UNC Bumps Up Against Ceiling
Whether the UNC system should have a cap on out-of-state enrollment - and where to peg it - has been the subject of much debate over the years.
But if there is to be such a ceiling, at least the system ought to abide by it - which it failed to do after a snafu last fall.
Our inclination is to think that the cap is a good idea, since it performs the desirable function of making sure that most of the seats in UNC institutions are reserved for North Carolina residents.
The state's admirable constellation of public university campuses was built up at great cost and effort, after all, for the primary purpose of providing a first-rate higher education to the children of North Carolinians at a reasonable price. We would begin to water that principle down, obviously, if we were to open the floodgates to students from wherever.
Nonresidents Increase Diversity
On the other hand, there are good and valid justifications for reserving a sliver of the enrollment pie for nonresident applications. Three such reasons come to mind:
- For one thing, attracting young scholars from the other 49 states and from other countries enhances the quality of university life by increasing diversity. The ability to mingle in class and out with students from farflung locations can add a healthy broadening to the lives of North Carolinians whose lives and attitudes might otherwise have been decidedly more provincial.
- Another reason for admitting more out-of-state students is an economic one - which begins to carry even more weight in times of fiscal belt-tightening such as the one we are currently enduring. This year, tuition for nonresidents is pegged at $23,430 - compared with a relatively modest $4,815 for residents. That added revenue can only come in handy.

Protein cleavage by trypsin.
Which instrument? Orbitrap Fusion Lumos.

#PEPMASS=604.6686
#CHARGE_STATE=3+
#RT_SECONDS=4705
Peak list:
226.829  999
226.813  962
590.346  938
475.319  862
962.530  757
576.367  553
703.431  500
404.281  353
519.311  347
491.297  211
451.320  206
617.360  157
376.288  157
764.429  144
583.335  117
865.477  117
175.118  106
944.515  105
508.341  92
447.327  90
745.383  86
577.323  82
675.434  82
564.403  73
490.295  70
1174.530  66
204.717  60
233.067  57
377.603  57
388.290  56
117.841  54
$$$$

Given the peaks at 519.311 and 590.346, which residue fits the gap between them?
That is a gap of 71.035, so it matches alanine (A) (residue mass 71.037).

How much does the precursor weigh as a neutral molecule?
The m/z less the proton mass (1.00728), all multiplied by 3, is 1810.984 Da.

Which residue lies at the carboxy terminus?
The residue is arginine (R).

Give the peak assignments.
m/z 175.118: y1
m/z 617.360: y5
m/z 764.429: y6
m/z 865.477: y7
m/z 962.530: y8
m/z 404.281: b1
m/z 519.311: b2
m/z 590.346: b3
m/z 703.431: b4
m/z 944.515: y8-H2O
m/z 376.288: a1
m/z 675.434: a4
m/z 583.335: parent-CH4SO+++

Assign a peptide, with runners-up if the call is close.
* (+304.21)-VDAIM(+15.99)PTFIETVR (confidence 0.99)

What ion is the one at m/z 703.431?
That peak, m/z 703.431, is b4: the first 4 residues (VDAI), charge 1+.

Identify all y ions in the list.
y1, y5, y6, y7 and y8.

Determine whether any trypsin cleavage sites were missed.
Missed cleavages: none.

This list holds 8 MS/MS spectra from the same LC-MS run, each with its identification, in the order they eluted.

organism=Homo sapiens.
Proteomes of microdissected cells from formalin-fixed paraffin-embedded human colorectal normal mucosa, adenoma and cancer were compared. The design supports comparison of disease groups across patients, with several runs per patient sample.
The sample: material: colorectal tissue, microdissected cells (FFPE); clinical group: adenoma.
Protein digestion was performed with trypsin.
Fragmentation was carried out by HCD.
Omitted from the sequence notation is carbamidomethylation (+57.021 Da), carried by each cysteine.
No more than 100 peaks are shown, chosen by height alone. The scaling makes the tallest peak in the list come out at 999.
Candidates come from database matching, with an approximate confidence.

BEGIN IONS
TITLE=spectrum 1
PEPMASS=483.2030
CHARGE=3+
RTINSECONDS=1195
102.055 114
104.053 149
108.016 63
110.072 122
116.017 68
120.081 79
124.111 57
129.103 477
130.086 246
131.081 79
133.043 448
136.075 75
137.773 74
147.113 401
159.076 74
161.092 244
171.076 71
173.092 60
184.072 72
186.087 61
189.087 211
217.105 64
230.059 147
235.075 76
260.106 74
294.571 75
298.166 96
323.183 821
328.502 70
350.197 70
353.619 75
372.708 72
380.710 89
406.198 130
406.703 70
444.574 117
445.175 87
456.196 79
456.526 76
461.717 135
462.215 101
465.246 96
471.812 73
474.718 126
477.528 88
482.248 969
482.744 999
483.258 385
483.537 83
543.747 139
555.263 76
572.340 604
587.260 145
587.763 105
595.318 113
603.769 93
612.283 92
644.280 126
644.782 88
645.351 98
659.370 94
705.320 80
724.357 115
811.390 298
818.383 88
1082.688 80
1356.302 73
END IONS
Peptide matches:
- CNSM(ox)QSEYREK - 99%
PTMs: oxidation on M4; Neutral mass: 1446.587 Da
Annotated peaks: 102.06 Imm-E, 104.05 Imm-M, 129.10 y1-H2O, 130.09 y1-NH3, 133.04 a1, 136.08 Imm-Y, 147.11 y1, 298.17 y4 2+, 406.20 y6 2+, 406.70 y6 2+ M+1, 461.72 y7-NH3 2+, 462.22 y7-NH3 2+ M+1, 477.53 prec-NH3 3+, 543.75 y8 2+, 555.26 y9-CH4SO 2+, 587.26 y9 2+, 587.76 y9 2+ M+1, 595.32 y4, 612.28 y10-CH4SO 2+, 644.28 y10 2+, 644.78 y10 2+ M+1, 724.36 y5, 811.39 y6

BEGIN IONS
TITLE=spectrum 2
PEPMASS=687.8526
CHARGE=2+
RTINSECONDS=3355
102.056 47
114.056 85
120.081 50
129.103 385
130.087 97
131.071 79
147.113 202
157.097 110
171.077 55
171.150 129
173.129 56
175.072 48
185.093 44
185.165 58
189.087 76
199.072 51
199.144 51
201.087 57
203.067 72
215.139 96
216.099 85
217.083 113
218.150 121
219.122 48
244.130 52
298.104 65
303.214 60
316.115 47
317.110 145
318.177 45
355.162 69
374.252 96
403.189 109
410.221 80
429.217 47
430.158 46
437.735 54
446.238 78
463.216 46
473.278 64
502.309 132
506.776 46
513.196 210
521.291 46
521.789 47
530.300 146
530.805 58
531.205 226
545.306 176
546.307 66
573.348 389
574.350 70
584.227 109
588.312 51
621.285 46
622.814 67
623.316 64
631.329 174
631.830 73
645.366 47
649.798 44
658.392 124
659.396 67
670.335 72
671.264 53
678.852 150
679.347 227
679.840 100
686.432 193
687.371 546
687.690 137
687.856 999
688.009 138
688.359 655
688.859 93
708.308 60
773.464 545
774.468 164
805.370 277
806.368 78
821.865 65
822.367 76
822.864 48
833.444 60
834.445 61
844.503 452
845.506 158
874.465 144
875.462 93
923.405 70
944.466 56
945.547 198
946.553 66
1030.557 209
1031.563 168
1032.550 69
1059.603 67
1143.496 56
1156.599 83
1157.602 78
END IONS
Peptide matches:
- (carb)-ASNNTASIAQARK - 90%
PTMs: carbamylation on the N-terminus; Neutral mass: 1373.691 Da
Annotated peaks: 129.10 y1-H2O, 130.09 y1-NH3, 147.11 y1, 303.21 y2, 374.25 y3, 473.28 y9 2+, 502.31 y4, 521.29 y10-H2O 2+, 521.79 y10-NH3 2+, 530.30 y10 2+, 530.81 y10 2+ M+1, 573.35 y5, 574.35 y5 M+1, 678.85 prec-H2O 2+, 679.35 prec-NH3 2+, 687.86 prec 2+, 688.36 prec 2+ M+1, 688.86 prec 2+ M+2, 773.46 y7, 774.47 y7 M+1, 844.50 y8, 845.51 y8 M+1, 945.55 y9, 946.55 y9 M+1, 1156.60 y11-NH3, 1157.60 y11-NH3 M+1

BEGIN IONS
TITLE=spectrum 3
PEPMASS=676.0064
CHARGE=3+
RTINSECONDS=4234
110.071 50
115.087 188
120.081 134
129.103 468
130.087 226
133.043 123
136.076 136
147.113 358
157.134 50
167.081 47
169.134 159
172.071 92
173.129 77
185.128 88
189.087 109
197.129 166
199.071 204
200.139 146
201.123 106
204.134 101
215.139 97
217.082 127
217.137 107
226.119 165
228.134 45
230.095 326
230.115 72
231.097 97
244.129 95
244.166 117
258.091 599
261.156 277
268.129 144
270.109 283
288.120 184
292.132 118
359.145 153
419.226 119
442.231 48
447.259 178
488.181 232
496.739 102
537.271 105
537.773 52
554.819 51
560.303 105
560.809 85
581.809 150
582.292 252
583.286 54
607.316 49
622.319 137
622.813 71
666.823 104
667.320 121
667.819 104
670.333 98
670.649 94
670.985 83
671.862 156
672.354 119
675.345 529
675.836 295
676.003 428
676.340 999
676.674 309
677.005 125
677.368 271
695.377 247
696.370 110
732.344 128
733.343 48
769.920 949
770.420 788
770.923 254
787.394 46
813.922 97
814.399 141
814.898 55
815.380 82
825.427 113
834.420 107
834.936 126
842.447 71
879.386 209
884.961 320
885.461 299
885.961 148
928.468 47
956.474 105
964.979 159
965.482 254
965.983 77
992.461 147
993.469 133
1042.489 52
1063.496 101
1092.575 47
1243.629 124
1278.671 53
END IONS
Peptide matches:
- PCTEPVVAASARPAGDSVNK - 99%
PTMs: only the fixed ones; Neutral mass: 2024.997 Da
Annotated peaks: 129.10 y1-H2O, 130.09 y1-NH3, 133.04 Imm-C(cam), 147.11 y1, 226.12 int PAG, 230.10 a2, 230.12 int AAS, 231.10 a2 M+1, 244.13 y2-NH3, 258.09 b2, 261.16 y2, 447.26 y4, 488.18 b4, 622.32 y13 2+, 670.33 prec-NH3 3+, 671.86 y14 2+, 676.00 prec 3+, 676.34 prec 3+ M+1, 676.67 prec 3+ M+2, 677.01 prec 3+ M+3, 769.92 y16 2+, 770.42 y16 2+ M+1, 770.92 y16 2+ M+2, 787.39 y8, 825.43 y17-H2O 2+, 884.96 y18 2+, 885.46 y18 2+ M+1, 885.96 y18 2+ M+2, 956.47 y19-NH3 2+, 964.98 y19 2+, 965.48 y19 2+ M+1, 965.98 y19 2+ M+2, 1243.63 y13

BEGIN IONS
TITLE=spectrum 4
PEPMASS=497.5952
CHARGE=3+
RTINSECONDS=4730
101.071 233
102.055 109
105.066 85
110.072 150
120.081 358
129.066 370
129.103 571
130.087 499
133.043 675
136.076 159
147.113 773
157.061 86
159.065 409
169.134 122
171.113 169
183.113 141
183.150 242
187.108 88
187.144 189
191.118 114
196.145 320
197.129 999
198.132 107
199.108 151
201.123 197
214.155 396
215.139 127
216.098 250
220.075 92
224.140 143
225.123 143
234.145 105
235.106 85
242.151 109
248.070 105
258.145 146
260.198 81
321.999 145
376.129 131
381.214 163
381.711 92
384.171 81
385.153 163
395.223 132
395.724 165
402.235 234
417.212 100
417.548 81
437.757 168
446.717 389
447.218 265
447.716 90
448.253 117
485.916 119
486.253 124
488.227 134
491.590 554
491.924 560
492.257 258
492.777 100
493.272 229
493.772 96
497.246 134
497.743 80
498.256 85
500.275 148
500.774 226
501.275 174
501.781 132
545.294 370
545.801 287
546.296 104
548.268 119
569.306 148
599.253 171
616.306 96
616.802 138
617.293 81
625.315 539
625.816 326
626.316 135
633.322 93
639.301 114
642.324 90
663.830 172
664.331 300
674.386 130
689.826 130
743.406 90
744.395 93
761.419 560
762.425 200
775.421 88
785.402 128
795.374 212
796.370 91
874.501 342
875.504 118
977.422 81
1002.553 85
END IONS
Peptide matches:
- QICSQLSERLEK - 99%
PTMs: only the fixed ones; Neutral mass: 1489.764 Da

- Lastly, opening the academic gene pool at our highly regarded university system to greater numbers of applications from outside, as opposed to turning away such a high percentage of them, would have the effect of raising the overall level of academic excellence. The flip side of that, of course, is that overdoing it would turn our system from the University of North Carolina into the University of Everywhere.
Skating Close to the Edge
At this point, the state has settled on an out-of-state limit of 18 percent, which seems about right. Just how close to that edge we've been skating became clear last fall.
During the summer, the legislature had done away with the fiction that allowed the university to count out-of-state athletes as North Carolina residents. That was the right thing to do. As a result, though, the university had to reclassify 38 out-of-state athletes - including basketball players Kendall Marshall and Harrison Barnes - who had already been admitted under the old rule. That put the school a fraction of a percentage point over the cap, resulting in an automatic penalty: a budget cut of $158,225.
Basketball fans may think the violation was well worth the price. And an argument can be made that the legislature should have waived the punishment in this case, since it was the one that changed signals at the last minute. But a cap doesn't mean much if you don't stay under it.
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